Richard Symonds (diarist)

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Richard Symonds (1617–1660) was an English royalist and antiquary, now remembered for an eye-witness diary he wrote of events of the First English Civil War. [1]


He was the eldest son of Edward (or Edmund) Symonds of Black Notley, Essex, where he was born in 1617. His mother, who brought the Notley property into the family, was Anne, daughter of Joshua Draper of Braintree. Like his father and grandfather, as well as several of his uncles and cousins, Symonds became a cursitor of the chancery court.[2]

He was committed a prisoner by Miles Corbet as a delinquent on 25 March 1643, but escaping on 21 October he joined the royalist army, becoming a member of the troop of horse which formed the king's lifeguard, under the command of Lord Bernard Stuart, afterwards Earl of Lichfield. He was with the king’s forces in most of his movements during the ensuing two years, being present at the engagements of Cropredy Bridge, Newbury, Naseby, and at the relief of Chester, where the Earl of Lichfield was killed.[2]

He was subsequently with Sir William Vaughan at Denbigh and elsewhere. After the king's surrender, in the autumn of 1646, he applied on 17 December to be allowed to compound for his delinquency,[3] On 1 January 1648 he left London and travelled, first to Paris, and then to Rome and Venice, where he stayed till about the end of 1652, when he returned again to England. In 1655 he was implicated in the abortive plot for restoring the monarchy, and was one of a batch of over seventy persons who were on that account arrested in the eastern counties, but were subsequently released on bond in October.[4]


From an early age Symonds evinced strong antiquarian tastes, and in all his wanderings he seems never to have lost an opportunity for jotting down in his notebook such topographical or genealogical memoranda as he came across. So he kept a diary of the marchings of the royal army from 10 April 1644 to 11 February 1646 (four notebooks now held in the British Library).[5] These were frequently quoted by county historians, and in 1859 were edited for the Camden Society by Charles Edward Long, under the title Diary of the Marches of the Royal Army during the Great Civil War. Much of the interest of the diary lies in its topographical content, including detailed notes of churches, church monuments, stained glass and heraldry that Symonds had viewed. Most of his entries about the war are accurate but terse. However, his description of the second battle of Newbury is very detailed.[2]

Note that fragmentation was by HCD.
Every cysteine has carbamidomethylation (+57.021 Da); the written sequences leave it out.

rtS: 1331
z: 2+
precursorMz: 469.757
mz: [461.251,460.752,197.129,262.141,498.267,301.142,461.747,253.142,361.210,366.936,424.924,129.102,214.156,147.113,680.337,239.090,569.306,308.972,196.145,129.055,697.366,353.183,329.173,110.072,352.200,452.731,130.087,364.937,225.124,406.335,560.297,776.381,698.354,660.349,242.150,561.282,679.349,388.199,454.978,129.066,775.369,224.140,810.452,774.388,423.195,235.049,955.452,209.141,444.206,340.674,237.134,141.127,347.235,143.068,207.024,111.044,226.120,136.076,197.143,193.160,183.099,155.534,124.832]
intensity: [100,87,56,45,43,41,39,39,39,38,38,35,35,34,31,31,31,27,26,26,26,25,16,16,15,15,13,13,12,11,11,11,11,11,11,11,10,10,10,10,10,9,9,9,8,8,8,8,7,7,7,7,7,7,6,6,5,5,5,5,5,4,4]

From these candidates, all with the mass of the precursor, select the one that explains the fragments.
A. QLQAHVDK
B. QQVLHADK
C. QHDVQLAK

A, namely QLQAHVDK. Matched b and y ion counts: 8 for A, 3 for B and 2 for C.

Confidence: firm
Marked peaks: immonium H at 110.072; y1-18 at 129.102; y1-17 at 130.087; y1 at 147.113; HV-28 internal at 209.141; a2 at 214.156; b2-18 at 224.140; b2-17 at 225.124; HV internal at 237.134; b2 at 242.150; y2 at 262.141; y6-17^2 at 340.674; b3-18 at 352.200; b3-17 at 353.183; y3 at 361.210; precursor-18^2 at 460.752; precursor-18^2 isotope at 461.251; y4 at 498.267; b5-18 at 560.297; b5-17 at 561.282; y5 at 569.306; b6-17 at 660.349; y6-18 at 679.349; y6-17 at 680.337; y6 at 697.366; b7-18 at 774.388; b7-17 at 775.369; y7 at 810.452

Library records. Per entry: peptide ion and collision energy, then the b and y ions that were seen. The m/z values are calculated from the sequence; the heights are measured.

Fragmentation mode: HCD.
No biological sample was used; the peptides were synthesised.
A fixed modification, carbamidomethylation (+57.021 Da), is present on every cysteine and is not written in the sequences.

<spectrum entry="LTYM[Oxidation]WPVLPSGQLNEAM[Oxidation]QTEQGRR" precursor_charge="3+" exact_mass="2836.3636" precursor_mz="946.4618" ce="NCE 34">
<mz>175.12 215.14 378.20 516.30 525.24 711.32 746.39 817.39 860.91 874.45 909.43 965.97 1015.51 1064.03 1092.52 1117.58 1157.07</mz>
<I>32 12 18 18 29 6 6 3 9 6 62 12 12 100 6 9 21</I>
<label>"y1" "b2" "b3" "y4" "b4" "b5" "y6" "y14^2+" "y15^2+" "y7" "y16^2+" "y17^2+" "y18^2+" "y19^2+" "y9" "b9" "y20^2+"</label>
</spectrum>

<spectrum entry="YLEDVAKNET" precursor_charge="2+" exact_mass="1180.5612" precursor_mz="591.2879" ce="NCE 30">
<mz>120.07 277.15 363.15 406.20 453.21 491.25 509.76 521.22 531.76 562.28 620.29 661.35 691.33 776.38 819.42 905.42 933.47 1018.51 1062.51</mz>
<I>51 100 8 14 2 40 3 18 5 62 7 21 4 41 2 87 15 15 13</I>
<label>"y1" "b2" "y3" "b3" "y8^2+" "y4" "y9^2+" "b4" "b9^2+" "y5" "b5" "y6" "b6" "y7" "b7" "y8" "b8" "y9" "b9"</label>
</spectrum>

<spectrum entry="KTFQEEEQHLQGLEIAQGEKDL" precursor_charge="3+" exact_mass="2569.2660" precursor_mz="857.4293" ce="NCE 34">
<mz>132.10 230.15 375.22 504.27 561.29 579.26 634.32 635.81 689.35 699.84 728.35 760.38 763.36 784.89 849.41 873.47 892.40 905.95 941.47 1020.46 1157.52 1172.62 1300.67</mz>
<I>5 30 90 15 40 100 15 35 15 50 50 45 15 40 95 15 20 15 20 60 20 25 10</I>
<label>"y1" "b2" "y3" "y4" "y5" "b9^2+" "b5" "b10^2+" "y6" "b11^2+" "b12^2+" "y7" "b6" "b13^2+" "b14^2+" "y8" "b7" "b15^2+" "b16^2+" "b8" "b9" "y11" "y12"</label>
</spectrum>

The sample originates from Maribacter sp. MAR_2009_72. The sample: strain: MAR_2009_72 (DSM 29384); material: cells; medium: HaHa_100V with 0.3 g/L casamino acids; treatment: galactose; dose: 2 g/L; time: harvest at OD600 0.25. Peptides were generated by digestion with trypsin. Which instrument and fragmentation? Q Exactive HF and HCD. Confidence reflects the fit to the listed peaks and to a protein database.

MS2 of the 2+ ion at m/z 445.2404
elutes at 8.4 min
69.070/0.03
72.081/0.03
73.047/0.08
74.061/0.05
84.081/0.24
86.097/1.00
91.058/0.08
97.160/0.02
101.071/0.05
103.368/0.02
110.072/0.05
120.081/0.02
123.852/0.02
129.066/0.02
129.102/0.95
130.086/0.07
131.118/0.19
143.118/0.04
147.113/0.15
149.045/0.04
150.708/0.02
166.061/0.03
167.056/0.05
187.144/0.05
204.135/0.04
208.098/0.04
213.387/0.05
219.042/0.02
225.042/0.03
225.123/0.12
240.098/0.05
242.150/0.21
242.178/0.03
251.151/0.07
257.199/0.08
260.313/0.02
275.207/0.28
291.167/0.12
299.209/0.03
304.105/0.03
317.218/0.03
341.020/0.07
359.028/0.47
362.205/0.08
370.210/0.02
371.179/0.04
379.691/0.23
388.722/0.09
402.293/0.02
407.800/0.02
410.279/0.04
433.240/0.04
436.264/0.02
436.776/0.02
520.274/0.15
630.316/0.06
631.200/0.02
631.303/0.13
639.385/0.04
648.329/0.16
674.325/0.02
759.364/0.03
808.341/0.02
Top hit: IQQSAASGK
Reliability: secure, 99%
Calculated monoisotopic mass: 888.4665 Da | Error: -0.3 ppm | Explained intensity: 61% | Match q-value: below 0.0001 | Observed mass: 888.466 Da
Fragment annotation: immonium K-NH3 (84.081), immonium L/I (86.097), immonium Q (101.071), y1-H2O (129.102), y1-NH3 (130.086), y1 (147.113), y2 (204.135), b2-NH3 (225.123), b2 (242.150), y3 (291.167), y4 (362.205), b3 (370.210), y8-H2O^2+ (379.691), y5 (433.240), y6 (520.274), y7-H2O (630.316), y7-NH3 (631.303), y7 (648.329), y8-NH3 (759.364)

Three volumes of genealogical collections for the county of Essex, compiled by Symonds, were preserved at the College of Arms, to which they were presented in 1710 by Gregory King, into whose possession they came in 1685. In the second volume Symonds gives the pedigree of his own family, and near his own name is an impression, in red wax, of an engraved head in profile, probably that of Symonds himself, by Thomas Simon, the medallist. These collections were used by Philip Morant in his History of Essex. Other notes were used by Horace Walpole in his Anecdotes of Painting in England.[6]


  1. ^ Roy, Ian. "Symonds, Richard". Oxford Dictionary of National Biography (online ed.). Oxford University Press. doi:10.1093/ref:odnb/26890.  (Subscription or UK public library membership required.)
  2. ^ a b c Thomas 1898, p. 276.
  3. ^ Thomas 1898, p. 276 Cites: Cal. of Proc. of Comm. for Compounding, p. 1610
  4. ^ Thomas 1898, p. 276 Cites: Calendar of State Papers, Domestic, 1655, pp. 367-9.
  5. ^ Thomas 1898, p. 276 Notes: being Addit. MS. 17062 and Harleian MSS. 911, 939, and 944
  6. ^ Thomas 1898, p. 277.